Terrain guides can provide useful tips for all visitors


About Access discuss their terrain guides and how they can help accessibility in providing visitors with an overview of their surroundings

Increasingly in an age of instant media we find that improving accessibility is not just about making adjustments to achieve equality, it’s also important to let people know what you’re doing.

A shopping centre, visitor attraction or even a town or city centre is more likely to appeal to disabled visitors if it can offer the features which make it easier for them to navigate the area. It’s likely to attract even more if it can also show in advance how the land lies.

It’s the responsibility of venue operators to make it clear to people what they can expect if they are planning to visit, and the speed and detail offered by the internet and social media mean it has never been easier to do that.

Terrain guides

To help, in recent years we’ve developed terrain guides. Some places already have them, others would benefit. They are ideal for any outdoor attraction, and the principles are relevant to any sizeable public area.

Most town centres, city centres and shopping centres will have maps at strategic points, such as the pedestrian exit from a car park, to show visitors where they can find particular retail outlets, attractions and amenities. Department stores will usually indicate the location of lifts, escalators and the restaurant.

Terrain guides take that further, and they are particularly useful for outdoor attractions such as stately homes, country estates and theme parks, where nature presents its own obstacles and necessitates the use of different styles of development and construction materials.

The nature of terrain

Typically, you would expand the information presented in a standard map of a property and, in addition to pointing the way to the loos, gift shop, picnic area and sites of particular interest, you would advise people on the nature of the terrain.

It’s helpful to indicate whether the site, or a particular route round it, is suitable for particular age groups such as toddlers in prams and buggies, or older and disabled people with mobility aids such as sticks or wheelchairs.

Is it level? Are there steps or other potential obstacles? Is there a queue assist service? How long does it take to get around – for disabled people and non-disabled people? Test it to find out, because it’s easy to make assumptions about the mobility of visitors, and even easier to get them wrong.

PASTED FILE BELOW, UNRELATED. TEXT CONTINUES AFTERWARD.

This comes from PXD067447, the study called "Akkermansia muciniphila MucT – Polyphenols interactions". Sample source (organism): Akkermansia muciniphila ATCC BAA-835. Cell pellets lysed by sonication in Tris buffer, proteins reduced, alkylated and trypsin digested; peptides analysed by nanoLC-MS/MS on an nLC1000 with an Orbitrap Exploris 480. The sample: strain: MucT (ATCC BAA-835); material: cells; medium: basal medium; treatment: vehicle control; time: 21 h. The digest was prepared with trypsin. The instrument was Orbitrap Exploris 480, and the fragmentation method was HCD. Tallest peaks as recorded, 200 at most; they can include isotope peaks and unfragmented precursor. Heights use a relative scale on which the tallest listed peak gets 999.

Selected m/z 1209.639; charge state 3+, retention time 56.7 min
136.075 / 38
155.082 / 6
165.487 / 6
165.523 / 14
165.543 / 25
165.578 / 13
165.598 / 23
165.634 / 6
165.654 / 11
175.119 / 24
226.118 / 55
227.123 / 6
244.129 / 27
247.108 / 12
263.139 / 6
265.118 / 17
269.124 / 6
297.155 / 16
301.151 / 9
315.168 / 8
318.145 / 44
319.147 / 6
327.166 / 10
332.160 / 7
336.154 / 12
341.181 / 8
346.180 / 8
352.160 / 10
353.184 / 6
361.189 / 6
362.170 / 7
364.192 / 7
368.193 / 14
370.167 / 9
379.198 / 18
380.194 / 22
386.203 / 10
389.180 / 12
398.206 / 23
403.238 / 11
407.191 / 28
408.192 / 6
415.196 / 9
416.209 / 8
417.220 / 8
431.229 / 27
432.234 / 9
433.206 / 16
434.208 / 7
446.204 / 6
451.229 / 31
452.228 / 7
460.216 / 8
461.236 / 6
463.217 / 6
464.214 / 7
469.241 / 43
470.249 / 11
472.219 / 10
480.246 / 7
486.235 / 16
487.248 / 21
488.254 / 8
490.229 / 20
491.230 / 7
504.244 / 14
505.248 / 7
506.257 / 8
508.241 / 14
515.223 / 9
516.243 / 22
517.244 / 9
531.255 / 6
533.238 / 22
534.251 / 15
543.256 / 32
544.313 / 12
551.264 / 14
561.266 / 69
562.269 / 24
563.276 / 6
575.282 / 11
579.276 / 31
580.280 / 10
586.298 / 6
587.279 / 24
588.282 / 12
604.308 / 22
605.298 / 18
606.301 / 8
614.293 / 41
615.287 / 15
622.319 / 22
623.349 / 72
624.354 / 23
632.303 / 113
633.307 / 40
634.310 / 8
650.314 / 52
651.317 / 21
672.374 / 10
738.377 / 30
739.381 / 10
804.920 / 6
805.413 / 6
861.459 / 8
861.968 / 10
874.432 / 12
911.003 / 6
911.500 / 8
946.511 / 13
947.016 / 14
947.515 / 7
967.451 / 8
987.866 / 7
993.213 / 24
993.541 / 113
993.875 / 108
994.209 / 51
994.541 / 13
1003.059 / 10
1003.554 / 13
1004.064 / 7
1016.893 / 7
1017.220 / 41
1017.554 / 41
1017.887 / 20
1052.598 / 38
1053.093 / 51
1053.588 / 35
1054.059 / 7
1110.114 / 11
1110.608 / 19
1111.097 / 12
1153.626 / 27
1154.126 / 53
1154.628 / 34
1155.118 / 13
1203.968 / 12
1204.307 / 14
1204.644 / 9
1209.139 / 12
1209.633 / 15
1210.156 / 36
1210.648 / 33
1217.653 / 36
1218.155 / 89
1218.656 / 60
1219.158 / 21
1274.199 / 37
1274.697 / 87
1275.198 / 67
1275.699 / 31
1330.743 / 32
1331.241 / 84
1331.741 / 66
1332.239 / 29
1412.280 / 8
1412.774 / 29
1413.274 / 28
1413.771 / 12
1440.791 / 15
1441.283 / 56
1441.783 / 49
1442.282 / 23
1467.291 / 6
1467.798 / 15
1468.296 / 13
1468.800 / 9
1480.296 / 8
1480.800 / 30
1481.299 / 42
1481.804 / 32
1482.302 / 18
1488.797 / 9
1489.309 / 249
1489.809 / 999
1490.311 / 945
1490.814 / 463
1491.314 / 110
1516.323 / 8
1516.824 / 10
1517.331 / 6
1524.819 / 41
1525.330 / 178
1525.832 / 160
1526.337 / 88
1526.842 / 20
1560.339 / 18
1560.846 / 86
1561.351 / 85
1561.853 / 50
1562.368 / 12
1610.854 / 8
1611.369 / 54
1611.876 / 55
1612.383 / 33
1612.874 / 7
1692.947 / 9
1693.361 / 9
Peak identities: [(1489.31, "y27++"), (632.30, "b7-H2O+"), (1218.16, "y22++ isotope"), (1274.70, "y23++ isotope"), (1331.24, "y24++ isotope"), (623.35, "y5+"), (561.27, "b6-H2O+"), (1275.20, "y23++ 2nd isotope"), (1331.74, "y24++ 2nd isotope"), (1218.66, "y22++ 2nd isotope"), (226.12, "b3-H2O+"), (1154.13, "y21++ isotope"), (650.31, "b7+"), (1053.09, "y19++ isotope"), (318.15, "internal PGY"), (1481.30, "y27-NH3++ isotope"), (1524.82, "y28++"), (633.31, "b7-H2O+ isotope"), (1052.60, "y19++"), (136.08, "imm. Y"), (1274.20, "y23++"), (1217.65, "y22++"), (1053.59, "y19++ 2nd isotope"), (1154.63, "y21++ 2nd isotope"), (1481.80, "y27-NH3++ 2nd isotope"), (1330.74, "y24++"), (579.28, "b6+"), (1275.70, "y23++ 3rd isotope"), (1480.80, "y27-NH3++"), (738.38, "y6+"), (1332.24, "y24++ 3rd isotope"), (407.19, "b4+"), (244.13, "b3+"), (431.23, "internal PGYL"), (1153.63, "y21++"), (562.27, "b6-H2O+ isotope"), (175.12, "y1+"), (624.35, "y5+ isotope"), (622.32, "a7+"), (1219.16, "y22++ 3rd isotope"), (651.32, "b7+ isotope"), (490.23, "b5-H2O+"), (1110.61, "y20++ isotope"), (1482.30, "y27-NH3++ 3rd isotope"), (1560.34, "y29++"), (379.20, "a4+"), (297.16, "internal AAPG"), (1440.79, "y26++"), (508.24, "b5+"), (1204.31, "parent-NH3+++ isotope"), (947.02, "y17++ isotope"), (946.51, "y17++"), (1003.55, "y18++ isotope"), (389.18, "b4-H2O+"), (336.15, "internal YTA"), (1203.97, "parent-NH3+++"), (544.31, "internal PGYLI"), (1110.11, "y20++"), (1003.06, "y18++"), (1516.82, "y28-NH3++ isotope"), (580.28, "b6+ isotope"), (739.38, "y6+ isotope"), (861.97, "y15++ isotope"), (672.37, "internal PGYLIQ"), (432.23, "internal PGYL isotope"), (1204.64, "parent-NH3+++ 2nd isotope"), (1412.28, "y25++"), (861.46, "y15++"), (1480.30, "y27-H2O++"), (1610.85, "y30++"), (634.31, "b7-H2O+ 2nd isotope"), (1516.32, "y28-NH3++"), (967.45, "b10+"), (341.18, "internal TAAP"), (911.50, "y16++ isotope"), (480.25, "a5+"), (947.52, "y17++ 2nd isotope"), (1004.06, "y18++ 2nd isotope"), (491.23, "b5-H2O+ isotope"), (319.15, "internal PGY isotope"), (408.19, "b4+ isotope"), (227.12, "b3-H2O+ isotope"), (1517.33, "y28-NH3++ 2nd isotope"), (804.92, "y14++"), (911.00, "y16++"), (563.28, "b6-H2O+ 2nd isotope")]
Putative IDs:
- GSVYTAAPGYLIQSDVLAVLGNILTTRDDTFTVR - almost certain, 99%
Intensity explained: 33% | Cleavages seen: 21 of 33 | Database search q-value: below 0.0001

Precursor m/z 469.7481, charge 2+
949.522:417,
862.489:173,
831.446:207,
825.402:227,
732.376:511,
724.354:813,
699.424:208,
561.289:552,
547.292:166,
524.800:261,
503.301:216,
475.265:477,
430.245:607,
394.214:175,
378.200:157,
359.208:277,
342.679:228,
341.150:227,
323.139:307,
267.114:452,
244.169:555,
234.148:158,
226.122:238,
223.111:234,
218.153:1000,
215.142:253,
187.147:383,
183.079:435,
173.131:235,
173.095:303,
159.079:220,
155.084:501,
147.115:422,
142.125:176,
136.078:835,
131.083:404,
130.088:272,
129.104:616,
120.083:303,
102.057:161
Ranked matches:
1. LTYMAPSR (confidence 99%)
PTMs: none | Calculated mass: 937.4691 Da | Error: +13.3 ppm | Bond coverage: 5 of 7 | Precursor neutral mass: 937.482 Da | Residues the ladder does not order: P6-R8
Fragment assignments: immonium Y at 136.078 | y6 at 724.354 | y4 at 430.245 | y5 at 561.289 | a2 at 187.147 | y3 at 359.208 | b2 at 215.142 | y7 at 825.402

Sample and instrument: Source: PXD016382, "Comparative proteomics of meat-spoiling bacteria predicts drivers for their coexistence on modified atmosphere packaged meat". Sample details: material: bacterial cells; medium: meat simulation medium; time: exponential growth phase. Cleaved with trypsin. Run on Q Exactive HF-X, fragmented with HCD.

You can indicate where there are ramps as an alternative to steps, where the foopath has a slope and how steep it is.

All visitors can benefit from knowing the location of any open water, and wheelchair-users will appreciate being given information on the nature of the various surfaces around the site – gravel, woodchip and even grass can make movement difficult.

More than just a map

The standard, two-dimensional map can include symbols and diagrams. Photography is easy to add and can make a big difference in helping visitors to find their way around.

The detail can be presented in guide books and pamphlets for visitors to use during their visit, but to really make an impact it should also be displayed online. Many people will rely on the website for help when they are considering whether a site is suitable for them and their companions, and this gives you an opportunity to add video clips.

You can also use the web version to keep people up to date on any changes to the terrain. If you carry out improvements and add new attractions you can post the details online and promote them through social media straight away instead of waiting weeks or months for the next print run. It’s ideal for advising people immediately if there is any refurbishment work at the site or any other factors which have changed the layout temporarily.

A terrain guide helps to inform visitors and increase their enjoyment of the experience, and it should sit alongside your access statement. We advise on what sort of information should be included, and we can work with an attraction’s marketing team to highlight the features that people need to know about.

As ever this is best done at the design stage – plan everything into the layout of the diagrams at the earliest opportunity because if you try to add things afterwards some essential information and diagrams can end up being squeezed to fit everything in!


More from About Access can be read on their stakeholder page.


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